Intro: Kay Hartmann, graphic designer, teacher and social activist

2012-11-10T16:23:00Z Intro: Kay Hartmann, graphic designer, teacher and social activistBy Julie Dean Kessler
November 10, 2012 4:23 pm  • 

Seven years ago at age 53, graphic artist Kay Hartmann battled breast cancer and won—but her research about the disease has left her with troubling questions. Now the associate professor in art and design at Chicago’s Columbia College has poured her frustration into a collection of graphic designs that are a call to action.

The collection, titled What’s Wrong with this Picture? was recently on exhibit at the Blink Contemporary Art Gallery in Michigan City, Indiana.

Last summer Blink Gallery owners and artists Suzanne Cohan-Lange and Richard Lange invited Hartmann to create an exhibit expressing her concerns about the focus and future of breast cancer fundraising. Hartmann created large digital prints of a portion of a woman’s body with superimposed printed information, quotes and questions, each intended to provoke thinking about fighting breast cancer in a different way.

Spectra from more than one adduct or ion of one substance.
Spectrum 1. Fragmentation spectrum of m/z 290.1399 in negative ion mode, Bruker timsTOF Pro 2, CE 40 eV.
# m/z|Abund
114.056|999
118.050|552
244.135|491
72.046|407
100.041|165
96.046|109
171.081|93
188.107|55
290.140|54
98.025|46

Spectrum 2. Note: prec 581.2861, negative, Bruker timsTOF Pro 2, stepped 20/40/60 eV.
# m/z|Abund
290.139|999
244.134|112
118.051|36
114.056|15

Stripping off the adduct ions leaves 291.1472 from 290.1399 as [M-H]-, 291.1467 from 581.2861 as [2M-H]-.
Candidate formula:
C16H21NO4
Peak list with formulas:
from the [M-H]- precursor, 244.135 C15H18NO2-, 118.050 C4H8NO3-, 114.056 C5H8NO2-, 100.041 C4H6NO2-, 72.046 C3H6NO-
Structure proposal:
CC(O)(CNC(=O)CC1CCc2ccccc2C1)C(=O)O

One of the quotes: “What has more than 60 years of study, and more than $50 billion spent on breast cancer research in the U.S. alone accomplished? The survival rate is now about 75 percent.” —from “Beating the Odds,” U.S. News and World Report, June 15, 2005

Hartmann wants to know what is causing the number of women in the U.S. diagnosed and treated with breast cancer to go from one in thirty to forty women in the 1940s, to one in eight women today. “A lot of money has been spent on breast cancer, yet little is known about what causes it,” she says.

Hartmann says much more attention, time and money have been spent on treatment options than on looking at possible environmental causes, like toxins in air, water and food. “Having gone through this disease, my conclusion is that we need to illuminate what the priorities are in funding and research, and how we can change those priorities.

“That’s what I hope people take away from this exhibit.”

Hartmann, who lives in New Buffalo, says she hopes her artwork will become a traveling exhibit.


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